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Ask A Speechie – My six year old often says “f” instead of “th”. Is this normal?

August 20, 2018
Ask A Speechie – My six year old often says “f” instead of “th”. Is this normal?

This Ask A Speechie question is answered by Speech Pathologist Holly White.

Question: My six year old is sticking her tongue out when she says ‘s’. I’ve also noticed that she often says “f” instead of “th” (e.g. “fumb” for thumb). Is this normal? What should I do?

When Speech Pathologists look at a child’s communication, they look at a number of different areas. Trouble saying particular sounds falls into the area of “speech”. When investigating a child’s speech, Speech Pathologists look at two things; articulation and phonology. Articulation is the ability to accurately make the motor movements (movements with their mouth) required to produce particular sounds in speech, while phonological abilities relate to the brains ability to correctly identify a specific sound. A speech sound assessment helps diagnose and differentiate between disorders of articulation (difficulty producing particular sounds in speech) and phonological disorder or delay (consistently substituting a particular sound with another due to incorrect representation of the sound).

If you are concerned that your child’s speech sound development, the first step is to make a phone call to a Speech Pathologist. The Speech Pathologist is likely to ask you questions about you child’s general development and communication. In most cases, a formal assessment will be recommended, in order to get a broader communication profile and determine the best intervention approach.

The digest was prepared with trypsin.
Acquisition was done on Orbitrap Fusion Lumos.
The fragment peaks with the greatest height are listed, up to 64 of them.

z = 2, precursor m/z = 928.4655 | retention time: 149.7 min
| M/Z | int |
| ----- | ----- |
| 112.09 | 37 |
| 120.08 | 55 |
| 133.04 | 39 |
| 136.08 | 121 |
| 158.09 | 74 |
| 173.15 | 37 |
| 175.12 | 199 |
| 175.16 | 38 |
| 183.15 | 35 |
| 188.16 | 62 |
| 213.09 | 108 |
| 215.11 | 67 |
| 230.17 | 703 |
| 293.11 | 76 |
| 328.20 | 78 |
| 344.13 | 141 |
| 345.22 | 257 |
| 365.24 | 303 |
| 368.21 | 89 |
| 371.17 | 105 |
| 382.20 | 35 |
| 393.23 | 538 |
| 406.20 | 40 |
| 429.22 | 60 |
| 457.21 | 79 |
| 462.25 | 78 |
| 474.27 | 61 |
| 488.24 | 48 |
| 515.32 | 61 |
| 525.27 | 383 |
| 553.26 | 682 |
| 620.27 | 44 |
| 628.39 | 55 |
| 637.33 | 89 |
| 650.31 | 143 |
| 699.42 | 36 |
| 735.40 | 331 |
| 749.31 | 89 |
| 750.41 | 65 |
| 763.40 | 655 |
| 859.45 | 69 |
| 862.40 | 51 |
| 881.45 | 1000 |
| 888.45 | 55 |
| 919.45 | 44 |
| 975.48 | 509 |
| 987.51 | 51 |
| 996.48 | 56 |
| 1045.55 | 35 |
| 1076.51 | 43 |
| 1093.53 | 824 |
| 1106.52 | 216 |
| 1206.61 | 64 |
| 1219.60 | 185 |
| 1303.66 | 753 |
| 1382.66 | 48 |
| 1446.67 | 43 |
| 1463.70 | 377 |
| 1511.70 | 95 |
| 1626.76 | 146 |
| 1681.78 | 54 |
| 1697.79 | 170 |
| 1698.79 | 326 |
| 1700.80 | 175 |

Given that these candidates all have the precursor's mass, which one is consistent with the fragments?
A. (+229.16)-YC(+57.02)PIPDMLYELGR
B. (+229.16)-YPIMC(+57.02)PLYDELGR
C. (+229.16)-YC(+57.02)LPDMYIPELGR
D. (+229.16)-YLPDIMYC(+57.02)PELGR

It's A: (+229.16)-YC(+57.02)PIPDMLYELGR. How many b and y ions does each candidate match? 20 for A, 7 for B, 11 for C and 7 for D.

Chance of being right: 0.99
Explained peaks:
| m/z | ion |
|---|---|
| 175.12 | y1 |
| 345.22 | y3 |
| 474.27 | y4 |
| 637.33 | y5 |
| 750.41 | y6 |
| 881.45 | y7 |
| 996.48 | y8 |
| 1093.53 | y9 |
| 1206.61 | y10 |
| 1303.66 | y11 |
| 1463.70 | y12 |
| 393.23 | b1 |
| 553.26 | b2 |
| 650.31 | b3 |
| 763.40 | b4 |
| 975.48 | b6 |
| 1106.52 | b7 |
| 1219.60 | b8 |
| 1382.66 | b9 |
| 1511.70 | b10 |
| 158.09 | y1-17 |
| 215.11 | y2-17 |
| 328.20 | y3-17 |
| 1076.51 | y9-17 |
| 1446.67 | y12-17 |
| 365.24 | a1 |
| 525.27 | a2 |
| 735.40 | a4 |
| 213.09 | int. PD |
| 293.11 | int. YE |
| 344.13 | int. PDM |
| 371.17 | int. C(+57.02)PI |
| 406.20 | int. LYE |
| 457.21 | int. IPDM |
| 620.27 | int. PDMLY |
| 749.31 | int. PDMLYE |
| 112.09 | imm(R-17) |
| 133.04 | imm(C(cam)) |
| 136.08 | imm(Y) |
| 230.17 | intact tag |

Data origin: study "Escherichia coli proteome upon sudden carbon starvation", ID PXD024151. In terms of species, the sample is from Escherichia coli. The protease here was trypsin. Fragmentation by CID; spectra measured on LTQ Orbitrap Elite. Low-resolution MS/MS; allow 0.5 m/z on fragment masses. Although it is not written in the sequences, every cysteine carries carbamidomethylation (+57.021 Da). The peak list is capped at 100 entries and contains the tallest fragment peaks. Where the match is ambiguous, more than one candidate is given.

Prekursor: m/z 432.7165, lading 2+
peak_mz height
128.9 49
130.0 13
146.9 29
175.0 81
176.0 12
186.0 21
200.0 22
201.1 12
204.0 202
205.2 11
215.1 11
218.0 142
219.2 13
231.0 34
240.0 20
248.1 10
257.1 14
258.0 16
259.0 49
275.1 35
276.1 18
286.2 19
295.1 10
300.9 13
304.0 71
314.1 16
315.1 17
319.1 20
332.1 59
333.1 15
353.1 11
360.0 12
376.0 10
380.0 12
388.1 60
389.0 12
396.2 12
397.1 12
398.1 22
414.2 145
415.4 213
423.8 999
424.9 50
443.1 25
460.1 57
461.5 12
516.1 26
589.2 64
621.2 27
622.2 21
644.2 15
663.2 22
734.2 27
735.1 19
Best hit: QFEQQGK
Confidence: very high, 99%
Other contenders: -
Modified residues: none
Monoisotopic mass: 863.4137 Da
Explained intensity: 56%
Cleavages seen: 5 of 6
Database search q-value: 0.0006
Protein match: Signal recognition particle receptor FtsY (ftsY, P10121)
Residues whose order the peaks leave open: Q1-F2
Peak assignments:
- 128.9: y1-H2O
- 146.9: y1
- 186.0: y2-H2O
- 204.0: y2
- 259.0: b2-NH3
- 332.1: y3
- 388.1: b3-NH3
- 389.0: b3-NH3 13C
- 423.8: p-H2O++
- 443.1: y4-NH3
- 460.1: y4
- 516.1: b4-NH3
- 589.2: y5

Interestingly, speech sound delays can also have an impact on a child’s literacy development, as a child’s awareness of sound patterns in speech can impact a child’s ability to separate or blend sounds together when reading or spelling. Therefore, a Speech Pathologist may also assess your child’s literacy skills, specifically their knowledge of sounds in words and their ability to manipulate these.

In response to your question, we expect that a child who is 6 years old would be able produce the ‘s’ sound clearly, as this sound is typically acquired by 4.5 years. However, as the ‘th’ is a later developing sound (it does not typically developing until 7.5 years), your child’s error is still appropriate at this age.

If you would like more information about speech sound development and evidence-based treatment approaches for children of different ages, please contact the team at reception and ask to speak to a Speech Pathologist.